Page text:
1. Charming on the surface

A psychopath will have an engaging conversation. They appear confident and are never self-conscious. They use their charm to achieve their goals, while inadvertent strangers mistake their attention for a genuine interest in a particular person or group.

2. Distorted idea of self-worth

They can be opinionated and arrogant. They believe they are superior and are angry at the world when they do not get what they feel they deserve.

3. Easily bored

Psychopaths are in constant need of stimulation. They welcome risk and adrenaline rushes. It is generally very difficult for them to complete dull, repetitive tasks.

4. Deceptive

Like the hero's enemy in a tragic plot, they will craft elaborate lies to get what they want, no matter who suffers along the way. They are extremely convincing liars.

5. Manipulative

Using deception, pity, and elaborate cons as a means to an end, psychopaths can manipulate people into doing what they want, even in situations where it would seem impossible at first glance. They will find their victim's weaknesses and prey on them until their thirst for destruction is satisfied.

6. Incapable of empathy and remorse

It is useless to plead with a psychopath showing them how they have hurt you. They can experience no empathy and they do not feel remorse for killing, destroying lives, or destroying relationships.

7. Impulsivity

When they are annoyed or angry, psychopaths have a hard time concealing it. They often act on impulse and are prone to threats, as well as verbal and physical abuse.

8. Promiscuous lifestyle

They have a hard time staying in a relationship and generally prefer having multiple sex partners. They can be unusually open about their sexual conquests. Violence in sex and sexual assault are not uncommon behaviors among them.

9. History of juvenile delinquency and early mental health problems

Adolescence is a difficult time for psychopaths. There is a high incidence of detention at an early age. Many psychopaths were treated for some behavioral problem during their teenage years.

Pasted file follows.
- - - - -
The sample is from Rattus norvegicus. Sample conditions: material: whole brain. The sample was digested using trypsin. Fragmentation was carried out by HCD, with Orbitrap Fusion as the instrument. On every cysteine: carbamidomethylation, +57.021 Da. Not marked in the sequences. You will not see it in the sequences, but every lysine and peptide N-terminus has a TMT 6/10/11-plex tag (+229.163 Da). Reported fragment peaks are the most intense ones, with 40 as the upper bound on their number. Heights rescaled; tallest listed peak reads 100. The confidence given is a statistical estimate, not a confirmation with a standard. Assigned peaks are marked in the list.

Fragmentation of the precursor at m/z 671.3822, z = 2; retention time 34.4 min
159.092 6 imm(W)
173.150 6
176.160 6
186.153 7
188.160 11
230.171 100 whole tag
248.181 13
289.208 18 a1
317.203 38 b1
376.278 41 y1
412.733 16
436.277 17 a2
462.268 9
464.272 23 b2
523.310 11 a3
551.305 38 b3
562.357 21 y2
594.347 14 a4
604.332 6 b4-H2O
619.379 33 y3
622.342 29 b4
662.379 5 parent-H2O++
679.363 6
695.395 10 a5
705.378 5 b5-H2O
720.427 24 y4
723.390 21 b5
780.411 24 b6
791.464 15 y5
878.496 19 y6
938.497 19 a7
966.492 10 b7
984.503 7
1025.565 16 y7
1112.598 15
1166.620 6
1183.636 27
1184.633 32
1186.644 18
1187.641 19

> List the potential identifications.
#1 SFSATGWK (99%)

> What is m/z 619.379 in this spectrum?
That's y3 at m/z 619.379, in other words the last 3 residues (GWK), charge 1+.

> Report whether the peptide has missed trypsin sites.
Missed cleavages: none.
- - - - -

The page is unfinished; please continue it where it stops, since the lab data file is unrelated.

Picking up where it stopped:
10. Inability to take responsibility for their actions

A psychopath never thinks he or she is responsible for the evils they have caused. They are usually in denial, and they put that denial at the service of their manipulation of others.

If you are unfortunate enough to cross paths with a psychopath in law enforcement, you will certainly need to enlist a seasoned criminal defense lawyer who knows how to deal with them, because the deck is stacked in their favor, they have all the power and all the resources, and in many cases, their sole purpose is to crush defenseless, law-abiding citizens.

I disagree with Thomas that we need psychopaths in certain professions, but the fact is, they are all around us, and many of them wield a great deal of power over a large number of people. I fight psychopaths in the justice system on a daily basis, and though they keep cropping up like the plague, I am still as motivated as the first day I set out to defend an innocent person against a corrupt system.

About the Author

Joseph Tully

Founding Partner, Criminal Law Specialist Our founding attorney, Joseph Tully, is sought out for his expert legal advice throughout California. With over 20 years of experience as a criminal lawyer, in 1000+ felony and other cases, Tully served as felony trial counsel as a public defender before...